Yalla!

Yet another piece from the collection Over Land, Over Sea that I translated as part of the Journeys in Translation project. This one, written by Trevor Wright, is actually my favourite one. What I like most about it is the powerful imagery that sticks in one’s mind long after one has finished reading. And the hope it brings, too.

***

Yalla

Shadowed by fissured rock,
fingers funnelling cooling sand,
the pull of the moon carving
the rhythm I need to pierce
the gloom, smell the horizon,
taste futures. I hunker down
to take soft hand to hand as
she quietly asks, who hears?
Who sees? Will land touch us?
Night folds in. Of course, I laugh.
The stars listen, the moon sees,
new land will find us. Yalla!

Yet another dawn,
chin to chest, rib to rib, my
last daughter curves in my lap,
exposed to a firmament fully
intent on pressing our shared
breath to the depths. I raise
my trailed palm, cool my brow,
wrinkled fingers stroke dreams,
residue all at odds with the tides.
Does anyone tune into the stars?
Who cares what the moon sees?
Will land reach out? Yalla. Yalla!

***

Yalla[1]

W cieniu spękanej skały
Palce przebierają stygnący piasek
A przyciąganie księżyca rzeźbi
Rytm, którego mi trzeba, by przebić
Mrok, poczuć zapach widnokręgu,
Smak możliwych przyszłości. Kucam,
By wziąć jej miękką dłoń w swoją,
Gdy cicho pyta, kto słyszy?
Kto widzi? Czy ląd nas dosięgnie?
Zapada noc. Śmieję się: oczywiście.
Gwiazdy słuchają, księżyc widzi,
Nowy ląd nas znajdzie. Yalla!

Kolejnego ranka,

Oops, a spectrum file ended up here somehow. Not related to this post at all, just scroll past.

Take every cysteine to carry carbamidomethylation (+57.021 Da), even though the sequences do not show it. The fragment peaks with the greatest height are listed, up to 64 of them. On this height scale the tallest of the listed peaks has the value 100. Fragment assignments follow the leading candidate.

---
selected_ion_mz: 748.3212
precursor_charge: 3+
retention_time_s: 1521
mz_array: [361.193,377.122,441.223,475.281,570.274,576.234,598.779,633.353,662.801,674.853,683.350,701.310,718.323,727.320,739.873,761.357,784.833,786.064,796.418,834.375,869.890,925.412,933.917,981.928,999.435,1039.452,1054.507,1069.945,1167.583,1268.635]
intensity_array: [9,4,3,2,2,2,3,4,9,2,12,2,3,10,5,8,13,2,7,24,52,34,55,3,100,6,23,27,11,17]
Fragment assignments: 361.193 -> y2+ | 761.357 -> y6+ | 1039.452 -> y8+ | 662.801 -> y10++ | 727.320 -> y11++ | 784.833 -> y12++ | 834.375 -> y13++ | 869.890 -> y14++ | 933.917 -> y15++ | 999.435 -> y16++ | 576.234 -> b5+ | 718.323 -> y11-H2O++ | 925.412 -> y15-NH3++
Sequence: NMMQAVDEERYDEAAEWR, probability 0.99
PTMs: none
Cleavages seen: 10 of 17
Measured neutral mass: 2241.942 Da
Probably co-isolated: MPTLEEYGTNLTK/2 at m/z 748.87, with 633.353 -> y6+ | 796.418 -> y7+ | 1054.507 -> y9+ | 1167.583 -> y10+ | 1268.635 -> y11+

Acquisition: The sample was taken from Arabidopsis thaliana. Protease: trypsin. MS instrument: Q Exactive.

Oparta brodą o moją pierś, ostatnia
Córka kuli się na moich kolanach,
Tuż pod sklepieniem, które usilnie
Chce zepchnąć nasz wspólny
Oddech w głębiny. Podnoszę
Rękę i schładzam czoło,
Pomarszczone palce głaszczą sny,
Osad, co powstał wbrew ruchowi fal.
Czy ktoś wsłuchuje się w gwiazdy?
Kogo obchodzi, co widzi księżyc?
Czy ląd poda nam dłoń? Yalla. Yalla!

[1] W języku arabskim wezwanie do pośpiechu: „prędzej”, „chodźmy”.

Waiting

A piece from the collection Over Land, Over Sea, written by Kathleen Bell, that I translated as part of the Journeys in Translation project (which is still open to contributors!):

***

In English:

Waiting

When morning came, she knew that the people outside were not ghosts. Cautious, she stood, walked to the window, and looked. There were more than she thought. Their silence had deceived her. They were careful too. Grown-up hands steered infants away from her flower-beds. Next year’s vegetable harvest was safe. A man looked up and the bundle close to his chest stirred. How unwise to bring a baby here. The man’s glance caught hers, and beneath his patience she perceived a dreadful urgency. They were not ghosts – not yet. She drew the curtain across, returned to her chair, and waited.